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A Faceless Corporation Has Stolen My Cheese

by Larry Caringer

Once upon a time there were two humans and two mice who lived in a gigantic, magical maze with – oh, I don’t know – maybe six billion other people and God knows how many other mice.  

The two humans were named Al and Fred.  Every day of the week – well, every working day of the week – they left their homes to travel through the maze to jobs where they made cheese. 

They worked for different cheese makers.  Al worked for Cheese Valley, a small, local cheese maker.  Fred was a level 12 Cheese Ager for CheezKo, the cheese-making subsidiary of EatAmerica, Inc., a giant industrial corporation whose main concern had little to do with making cheese and a lot to do with producing stock dividends.

Both Al and Fred were very happy.  They had been at their jobs for quite some time.  They both knew how to make cheese like nobody’s business!

Then one day, Fred was called into a meeting at CheezKo.  A man from Corporate in a really nice suit without any bits of cheese on it, stood in front of all 800 employees.  He used a laser pointer to explain the future. 

“We are going to crush all competition,” he said.  “We’ll put every other cheese maker in this country out of business.  And when we do that, you will all get a special reward for your hard work.”  

“Hard work?  What hard work?”  Fred thought.  “I love making cheese, so it’s never hard work.” 

But the man in the suit without any grated cheese on it continued.  “I say hard work, because those of you who are still working for us after today will be taking over for the 600 who are being let go.  That means whoever is still employed at the end of the day will be doing four jobs instead of just one.” 

There was a gasp.  Then total silence.  Fred had never heard the cheese factory so quiet. 

The man in the spotless suit smiled.  “This is called ‘maximizing efficiency.’ ”  

The news spread fast.  That night when Al got home from Cheese Valley, he went next door to see Fred.  “I’m sorry to hear about CheezKo,” he said. 

Fred didn’t have time to talk.  “I’ve got to get to sleep so I can get up early and do what Jack and Alva used to do, before I do what I do, and then later I have to do Grace’s job.”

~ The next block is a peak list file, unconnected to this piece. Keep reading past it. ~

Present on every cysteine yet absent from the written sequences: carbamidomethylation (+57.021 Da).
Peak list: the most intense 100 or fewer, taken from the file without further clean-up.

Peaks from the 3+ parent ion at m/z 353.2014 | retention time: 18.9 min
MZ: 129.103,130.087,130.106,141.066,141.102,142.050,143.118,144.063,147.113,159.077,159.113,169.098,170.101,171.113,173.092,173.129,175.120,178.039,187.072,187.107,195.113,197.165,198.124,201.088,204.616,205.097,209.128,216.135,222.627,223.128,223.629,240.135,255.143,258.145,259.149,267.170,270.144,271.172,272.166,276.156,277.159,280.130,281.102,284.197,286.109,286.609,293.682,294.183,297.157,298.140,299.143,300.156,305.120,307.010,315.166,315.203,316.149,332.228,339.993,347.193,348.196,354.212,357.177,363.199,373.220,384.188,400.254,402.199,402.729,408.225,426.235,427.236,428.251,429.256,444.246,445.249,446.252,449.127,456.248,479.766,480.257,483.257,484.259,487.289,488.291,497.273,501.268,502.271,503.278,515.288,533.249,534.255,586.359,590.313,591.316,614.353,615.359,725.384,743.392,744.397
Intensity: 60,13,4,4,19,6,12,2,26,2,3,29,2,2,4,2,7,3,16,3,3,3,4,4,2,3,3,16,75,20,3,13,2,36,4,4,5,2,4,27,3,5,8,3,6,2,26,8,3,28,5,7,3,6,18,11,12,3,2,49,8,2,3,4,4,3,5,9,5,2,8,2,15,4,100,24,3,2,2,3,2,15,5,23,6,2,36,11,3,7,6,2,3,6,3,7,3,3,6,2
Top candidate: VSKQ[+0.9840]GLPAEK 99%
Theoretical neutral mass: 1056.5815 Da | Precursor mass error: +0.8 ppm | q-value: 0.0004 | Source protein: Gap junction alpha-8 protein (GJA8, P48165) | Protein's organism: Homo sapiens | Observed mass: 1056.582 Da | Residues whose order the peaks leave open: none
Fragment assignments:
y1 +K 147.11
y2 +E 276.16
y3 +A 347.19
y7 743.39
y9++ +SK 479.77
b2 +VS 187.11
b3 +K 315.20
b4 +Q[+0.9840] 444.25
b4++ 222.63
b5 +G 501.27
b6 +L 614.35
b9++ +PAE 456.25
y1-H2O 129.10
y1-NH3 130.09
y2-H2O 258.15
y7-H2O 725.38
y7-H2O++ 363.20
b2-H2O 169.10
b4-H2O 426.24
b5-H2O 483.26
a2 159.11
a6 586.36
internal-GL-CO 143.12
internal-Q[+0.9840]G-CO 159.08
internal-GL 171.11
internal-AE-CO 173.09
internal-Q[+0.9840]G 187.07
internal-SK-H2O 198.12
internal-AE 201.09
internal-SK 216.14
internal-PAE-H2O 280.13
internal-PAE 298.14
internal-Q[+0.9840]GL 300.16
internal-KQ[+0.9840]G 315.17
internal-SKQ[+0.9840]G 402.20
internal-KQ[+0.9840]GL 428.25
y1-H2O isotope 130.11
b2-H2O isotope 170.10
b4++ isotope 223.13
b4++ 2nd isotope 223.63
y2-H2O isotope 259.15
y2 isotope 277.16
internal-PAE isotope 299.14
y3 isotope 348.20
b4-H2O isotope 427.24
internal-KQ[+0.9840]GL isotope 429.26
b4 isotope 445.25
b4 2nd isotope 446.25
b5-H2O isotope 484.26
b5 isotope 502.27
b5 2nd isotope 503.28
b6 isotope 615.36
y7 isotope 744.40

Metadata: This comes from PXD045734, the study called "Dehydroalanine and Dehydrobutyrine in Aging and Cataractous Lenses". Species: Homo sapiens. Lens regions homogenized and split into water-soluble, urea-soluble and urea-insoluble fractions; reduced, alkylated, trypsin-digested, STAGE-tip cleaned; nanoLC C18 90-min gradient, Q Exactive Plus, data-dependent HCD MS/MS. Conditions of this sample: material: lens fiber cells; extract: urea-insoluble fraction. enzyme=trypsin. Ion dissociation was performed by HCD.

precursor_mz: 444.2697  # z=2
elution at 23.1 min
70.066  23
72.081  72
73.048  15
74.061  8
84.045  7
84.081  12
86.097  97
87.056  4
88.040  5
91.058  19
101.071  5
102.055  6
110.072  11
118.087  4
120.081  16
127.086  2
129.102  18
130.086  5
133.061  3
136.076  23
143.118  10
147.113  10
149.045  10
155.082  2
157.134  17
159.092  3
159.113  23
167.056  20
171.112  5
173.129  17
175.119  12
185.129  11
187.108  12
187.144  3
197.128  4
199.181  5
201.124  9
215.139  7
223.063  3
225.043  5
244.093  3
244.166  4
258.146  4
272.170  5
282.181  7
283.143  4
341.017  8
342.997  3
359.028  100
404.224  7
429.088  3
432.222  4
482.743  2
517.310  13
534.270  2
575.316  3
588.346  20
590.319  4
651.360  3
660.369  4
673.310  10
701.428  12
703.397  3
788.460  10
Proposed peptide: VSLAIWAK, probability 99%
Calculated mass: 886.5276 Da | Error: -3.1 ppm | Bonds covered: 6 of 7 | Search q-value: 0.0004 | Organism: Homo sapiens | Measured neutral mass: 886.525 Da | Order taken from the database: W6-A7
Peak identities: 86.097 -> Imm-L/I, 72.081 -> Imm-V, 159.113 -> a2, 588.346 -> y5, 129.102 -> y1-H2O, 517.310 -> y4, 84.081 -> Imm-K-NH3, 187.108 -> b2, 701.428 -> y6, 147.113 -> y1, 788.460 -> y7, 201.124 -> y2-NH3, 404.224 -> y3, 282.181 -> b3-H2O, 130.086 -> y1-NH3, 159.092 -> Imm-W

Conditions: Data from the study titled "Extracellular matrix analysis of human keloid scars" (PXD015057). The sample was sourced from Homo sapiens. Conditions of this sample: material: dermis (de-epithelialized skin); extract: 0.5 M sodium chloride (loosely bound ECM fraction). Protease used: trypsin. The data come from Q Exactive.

Al was shocked.  “Did you get a raise?” 

Fred shook his head.  “No, but they say the salary cut is only temporary.  Just until they can get the profits up.”

Al felt badly for his friend and tried to console him.  But Fred said, “Don’t feel bad for me.  Pretty soon, you’ll feel bad enough for yourself . . . after all of us at CheezKo put Cheese Valley out of business.” 

Al went home that evening feeling very bad indeed.  

Weeks passed.  Then one day Al went to work at the little Cheese Valley factory like he had every working day for the last 15 years.  But there were no cars in the parking lot.  No cheddar-smelling smoke was coming out of the smoke stack.  Mr. O’Brien, the owner of Cheese Valley, was standing at the front door with a sickly smile on his face as he brushed at the cheesy residue on his suit’s lapels. 

“Hi, Al.  I have some bad news.” 

Al stopped short.  “Bad news?” 

Mr. O’Brien plucked a larger strand of jack cheese from a spot near his Lions’ Club pin and popped it in his mouth.  “We’ve been put out of business by CheezKo.”

Al went home and waited for his friend Fred to get back from work.  He had a plan.  “I’ll talk to Fred about getting a job at CheezKo.  After all, I have 15 years experience.  And I love making cheese.  Maybe he can put in a good word for me.” 

Fred came home very early that day and saw Al on his front porch.  “Hi, Al.  I heard about Cheese Valley.  I’m sorry.”  

Al put on his brave face.  “It’s just business, Fred.  But I was wondering.  Could you put in a good word for me at your factory?  I love making cheese and I have 15 years experience.”

Fred fumbled for the keys to his front door.  “I’m out of work too, Al.  CheezKo is going to make cheese in a different country.” 

Al couldn’t believe what he was hearing.  Fred kept looking for his keys.  “Looks like both of us won’t be making any more cheese.  Ever again.” 

But Al wasn’t ready to let it go.  “I don’t believe that.  I’ll be in the cheese again.  You’ll see.”

And so they went their separate ways.  Al went out into the maze every day and looked for new opportunities to make the cheese.  But he came home every day more frustrated than the day before. 

Meanwhile, Fred went out into the maze every day, too.  But, because he knew how big corporations worked, he decided on a different way to make the cheese.  He went to a computer school where he could learn new skills so he could find the right part of the maze where people were still making cheese.

And, you know, they both succeeded.  Fred became a highly skilled member of the new society.  He’s now working out of his family room selling foreign cheeses on-line on ebay.  As Fred says:  “This year, with a little luck, my wife will get a raise at her job in the mall and we might get to keep our house.”

And Al found a way to remain close to the cheese he loved without retraining.  Every day, he puts on a paper hat and see-through plastic gloves and goes to his new job at a nearby hamburger chain placing a slice of foreign-made American cheese on a Brazilian-grown hamburger for one-fourth of what he used to make.  

By the way, the two mice I mentioned at the beginning of this story are doing great.  They don’t need jobs.  They don’t need money.  They don’t need huge corporations to live a good life.  But, then – who does?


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